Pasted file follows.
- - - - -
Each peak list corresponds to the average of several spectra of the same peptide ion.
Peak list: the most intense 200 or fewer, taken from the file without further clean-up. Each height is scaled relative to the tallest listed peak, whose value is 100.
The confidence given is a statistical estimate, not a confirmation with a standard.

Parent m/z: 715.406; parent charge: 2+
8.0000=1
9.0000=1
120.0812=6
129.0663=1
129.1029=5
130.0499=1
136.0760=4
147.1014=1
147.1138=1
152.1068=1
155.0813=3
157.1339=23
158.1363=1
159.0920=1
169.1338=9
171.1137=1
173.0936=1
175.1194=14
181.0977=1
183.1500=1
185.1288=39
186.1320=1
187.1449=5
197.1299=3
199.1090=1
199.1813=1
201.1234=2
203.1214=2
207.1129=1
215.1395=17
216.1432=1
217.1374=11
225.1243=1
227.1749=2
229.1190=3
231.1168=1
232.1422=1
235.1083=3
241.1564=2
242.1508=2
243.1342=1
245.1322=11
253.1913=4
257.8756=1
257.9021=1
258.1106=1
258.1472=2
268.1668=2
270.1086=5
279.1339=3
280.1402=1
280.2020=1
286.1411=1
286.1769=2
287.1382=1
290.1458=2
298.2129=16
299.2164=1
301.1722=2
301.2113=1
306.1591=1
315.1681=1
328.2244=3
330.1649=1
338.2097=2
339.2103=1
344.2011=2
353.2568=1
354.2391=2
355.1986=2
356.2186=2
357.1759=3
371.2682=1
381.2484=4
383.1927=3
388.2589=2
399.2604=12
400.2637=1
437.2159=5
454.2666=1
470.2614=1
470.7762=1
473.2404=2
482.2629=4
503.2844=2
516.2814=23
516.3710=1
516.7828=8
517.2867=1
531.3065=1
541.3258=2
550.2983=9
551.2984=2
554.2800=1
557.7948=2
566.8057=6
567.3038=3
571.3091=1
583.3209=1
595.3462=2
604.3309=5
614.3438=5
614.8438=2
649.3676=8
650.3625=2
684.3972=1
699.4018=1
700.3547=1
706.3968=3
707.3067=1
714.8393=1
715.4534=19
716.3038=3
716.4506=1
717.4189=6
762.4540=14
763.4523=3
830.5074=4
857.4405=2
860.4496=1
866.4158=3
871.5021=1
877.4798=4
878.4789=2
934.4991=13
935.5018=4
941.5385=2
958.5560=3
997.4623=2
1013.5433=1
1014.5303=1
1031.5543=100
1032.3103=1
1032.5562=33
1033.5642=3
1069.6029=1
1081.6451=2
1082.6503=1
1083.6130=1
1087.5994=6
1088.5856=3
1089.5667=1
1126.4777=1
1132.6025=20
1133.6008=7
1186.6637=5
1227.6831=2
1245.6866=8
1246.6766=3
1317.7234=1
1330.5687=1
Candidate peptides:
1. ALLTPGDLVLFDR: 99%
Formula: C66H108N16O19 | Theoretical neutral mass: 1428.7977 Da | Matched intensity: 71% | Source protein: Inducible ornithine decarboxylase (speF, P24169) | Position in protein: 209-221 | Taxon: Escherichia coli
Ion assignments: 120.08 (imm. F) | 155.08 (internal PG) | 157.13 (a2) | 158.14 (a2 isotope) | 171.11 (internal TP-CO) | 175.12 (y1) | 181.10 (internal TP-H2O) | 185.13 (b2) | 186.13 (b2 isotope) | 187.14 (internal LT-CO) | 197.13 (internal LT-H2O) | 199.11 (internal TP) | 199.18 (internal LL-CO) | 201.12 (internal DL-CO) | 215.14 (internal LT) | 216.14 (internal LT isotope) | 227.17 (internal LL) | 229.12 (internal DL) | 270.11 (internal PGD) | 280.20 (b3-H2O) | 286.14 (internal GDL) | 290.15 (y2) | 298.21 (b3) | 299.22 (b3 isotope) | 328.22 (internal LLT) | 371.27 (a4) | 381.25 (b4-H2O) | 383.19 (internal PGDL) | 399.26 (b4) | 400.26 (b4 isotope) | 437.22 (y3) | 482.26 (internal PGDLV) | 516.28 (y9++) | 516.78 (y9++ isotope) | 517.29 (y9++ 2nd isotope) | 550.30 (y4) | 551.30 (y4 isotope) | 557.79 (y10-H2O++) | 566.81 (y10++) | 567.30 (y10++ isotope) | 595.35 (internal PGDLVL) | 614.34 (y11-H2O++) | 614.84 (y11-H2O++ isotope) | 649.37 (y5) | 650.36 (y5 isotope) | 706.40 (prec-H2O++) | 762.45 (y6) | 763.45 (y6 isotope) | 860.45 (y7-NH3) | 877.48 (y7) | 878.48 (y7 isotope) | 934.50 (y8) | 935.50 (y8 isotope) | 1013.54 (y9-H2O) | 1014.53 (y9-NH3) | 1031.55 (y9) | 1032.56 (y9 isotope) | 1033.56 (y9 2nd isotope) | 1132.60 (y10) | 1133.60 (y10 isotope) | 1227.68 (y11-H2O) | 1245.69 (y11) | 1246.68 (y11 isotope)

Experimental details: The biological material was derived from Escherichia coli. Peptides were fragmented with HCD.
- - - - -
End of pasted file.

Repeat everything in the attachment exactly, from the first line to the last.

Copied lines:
Each peak list corresponds to the average of several spectra of the same peptide ion.
Peak list: the most intense 200 or fewer, taken from the file without further clean-up. Each height is scaled relative to the tallest listed peak, whose value is 100.
The confidence given is a statistical estimate, not a confirmation with a standard.

Parent m/z: 715.406; parent charge: 2+
8.0000=1
9.0000=1
120.0812=6
129.0663=1
129.1029=5
130.0499=1
136.0760=4
147.1014=1
147.1138=1
152.1068=1
155.0813=3
157.1339=23
158.1363=1
159.0920=1
169.1338=9
171.1137=1
173.0936=1
175.1194=14
181.0977=1
183.1500=1
185.1288=39
186.1320=1
187.1449=5
197.1299=3
199.1090=1
199.1813=1
201.1234=2
203.1214=2
207.1129=1
215.1395=17
216.1432=1
217.1374=11
225.1243=1
227.1749=2
229.1190=3
231.1168=1
232.1422=1
235.1083=3
241.1564=2
242.1508=2
243.1342=1
245.1322=11
253.1913=4
257.8756=1
257.9021=1
258.1106=1
258.1472=2
268.1668=2
270.1086=5
279.1339=3
280.1402=1
280.2020=1
286.1411=1
286.1769=2
287.1382=1
290.1458=2
298.2129=16
299.2164=1
301.1722=2
301.2113=1
306.1591=1
315.1681=1
328.2244=3
330.1649=1
338.2097=2
339.2103=1
344.2011=2
353.2568=1
354.2391=2
355.1986=2
356.2186=2
357.1759=3
371.2682=1
381.2484=4
383.1927=3
388.2589=2
399.2604=12
400.2637=1
437.2159=5
454.2666=1
470.2614=1
470.7762=1
473.2404=2
482.2629=4
503.2844=2
516.2814=23
516.3710=1
516.7828=8
517.2867=1
531.3065=1
541.3258=2
550.2983=9
551.2984=2
554.2800=1
557.7948=2
566.8057=6
567.3038=3
571.3091=1
583.3209=1
595.3462=2
604.3309=5
614.3438=5
614.8438=2
649.3676=8
650.3625=2
684.3972=1
699.4018=1
700.3547=1
706.3968=3
707.3067=1
714.8393=1
715.4534=19
716.3038=3
716.4506=1
717.4189=6
762.4540=14
763.4523=3
830.5074=4
857.4405=2
860.4496=1
866.4158=3
871.5021=1
877.4798=4
878.4789=2
934.4991=13
935.5018=4
941.5385=2
958.5560=3
997.4623=2
1013.5433=1
1014.5303=1
1031.5543=100
1032.3103=1
1032.5562=33
1033.5642=3
1069.6029=1
1081.6451=2
1082.6503=1
1083.6130=1
1087.5994=6
1088.5856=3
1089.5667=1
1126.4777=1
1132.6025=20
1133.6008=7
1186.6637=5
1227.6831=2
1245.6866=8
1246.6766=3
1317.7234=1
1330.5687=1
Candidate peptides:
1. ALLTPGDLVLFDR: 99%
Formula: C66H108N16O19 | Theoretical neutral mass: 1428.7977 Da | Matched intensity: 71% | Source protein: Inducible ornithine decarboxylase (speF, P24169) | Position in protein: 209-221 | Taxon: Escherichia coli
Ion assignments: 120.08 (imm. F) | 155.08 (internal PG) | 157.13 (a2) | 158.14 (a2 isotope) | 171.11 (internal TP-CO) | 175.12 (y1) | 181.10 (internal TP-H2O) | 185.13 (b2) | 186.13 (b2 isotope) | 187.14 (internal LT-CO) | 197.13 (internal LT-H2O) | 199.11 (internal TP) | 199.18 (internal LL-CO) | 201.12 (internal DL-CO) | 215.14 (internal LT) | 216.14 (internal LT isotope) | 227.17 (internal LL) | 229.12 (internal DL) | 270.11 (internal PGD) | 280.20 (b3-H2O) | 286.14 (internal GDL) | 290.15 (y2) | 298.21 (b3) | 299.22 (b3 isotope) | 328.22 (internal LLT) | 371.27 (a4) | 381.25 (b4-H2O) | 383.19 (internal PGDL) | 399.26 (b4) | 400.26 (b4 isotope) | 437.22 (y3) | 482.26 (internal PGDLV) | 516.28 (y9++) | 516.78 (y9++ isotope) | 517.29 (y9++ 2nd isotope) | 550.30 (y4) | 551.30 (y4 isotope) | 557.79 (y10-H2O++) | 566.81 (y10++) | 567.30 (y10++ isotope) | 595.35 (internal PGDLVL) | 614.34 (y11-H2O++) | 614.84 (y11-H2O++ isotope) | 649.37 (y5) | 650.36 (y5 isotope) | 706.40 (prec-H2O++) | 762.45 (y6) | 763.45 (y6 isotope) | 860.45 (y7-NH3) | 877.48 (y7) | 878.48 (y7 isotope) | 934.50 (y8) | 935.50 (y8 isotope) | 1013.54 (y9-H2O) | 1014.53 (y9-NH3) | 1031.55 (y9) | 1032.56 (y9 isotope) | 1033.56 (y9 2nd isotope) | 1132.60 (y10) | 1133.60 (y10 isotope) | 1227.68 (y11-H2O) | 1245.69 (y11) | 1246.68 (y11 isotope)

Experimental details: The biological material was derived from Escherichia coli. Peptides were fragmented with HCD.